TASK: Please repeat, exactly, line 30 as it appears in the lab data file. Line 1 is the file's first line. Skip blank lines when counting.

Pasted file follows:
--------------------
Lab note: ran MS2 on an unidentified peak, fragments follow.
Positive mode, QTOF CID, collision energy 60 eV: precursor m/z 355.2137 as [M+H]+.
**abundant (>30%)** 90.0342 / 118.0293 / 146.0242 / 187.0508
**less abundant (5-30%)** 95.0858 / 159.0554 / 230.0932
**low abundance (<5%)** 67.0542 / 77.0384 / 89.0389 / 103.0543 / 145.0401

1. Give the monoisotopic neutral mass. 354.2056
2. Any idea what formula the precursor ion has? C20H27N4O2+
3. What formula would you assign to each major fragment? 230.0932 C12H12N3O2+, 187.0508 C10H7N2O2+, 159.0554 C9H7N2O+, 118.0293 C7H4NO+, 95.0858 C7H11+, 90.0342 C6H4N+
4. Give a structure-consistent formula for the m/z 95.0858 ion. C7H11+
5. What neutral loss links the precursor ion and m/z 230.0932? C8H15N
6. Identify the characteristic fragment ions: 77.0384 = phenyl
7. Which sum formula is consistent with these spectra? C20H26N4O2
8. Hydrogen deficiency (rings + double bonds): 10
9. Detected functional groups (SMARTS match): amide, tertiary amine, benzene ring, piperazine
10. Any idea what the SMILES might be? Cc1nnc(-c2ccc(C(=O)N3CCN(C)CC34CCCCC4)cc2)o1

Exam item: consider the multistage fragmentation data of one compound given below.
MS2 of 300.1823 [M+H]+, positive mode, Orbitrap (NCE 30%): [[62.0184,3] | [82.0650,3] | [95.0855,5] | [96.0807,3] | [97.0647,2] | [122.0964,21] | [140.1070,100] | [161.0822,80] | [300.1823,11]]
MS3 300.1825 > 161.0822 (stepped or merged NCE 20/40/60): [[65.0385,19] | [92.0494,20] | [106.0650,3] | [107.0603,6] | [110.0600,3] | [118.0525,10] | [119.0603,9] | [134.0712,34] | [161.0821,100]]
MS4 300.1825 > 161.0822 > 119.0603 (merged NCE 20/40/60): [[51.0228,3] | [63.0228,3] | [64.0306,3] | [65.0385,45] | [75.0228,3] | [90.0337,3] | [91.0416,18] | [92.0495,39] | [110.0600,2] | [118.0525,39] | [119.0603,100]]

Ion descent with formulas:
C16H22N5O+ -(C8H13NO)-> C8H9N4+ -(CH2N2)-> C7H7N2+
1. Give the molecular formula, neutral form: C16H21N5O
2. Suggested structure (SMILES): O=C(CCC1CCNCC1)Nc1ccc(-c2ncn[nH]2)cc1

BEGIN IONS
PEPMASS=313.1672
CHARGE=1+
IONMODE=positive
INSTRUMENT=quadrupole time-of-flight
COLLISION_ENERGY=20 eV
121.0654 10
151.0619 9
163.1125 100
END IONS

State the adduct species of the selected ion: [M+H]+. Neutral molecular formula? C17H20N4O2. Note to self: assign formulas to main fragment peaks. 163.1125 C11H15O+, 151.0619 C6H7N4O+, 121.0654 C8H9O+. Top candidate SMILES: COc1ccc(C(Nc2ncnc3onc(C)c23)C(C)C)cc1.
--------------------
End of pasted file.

121.0654 10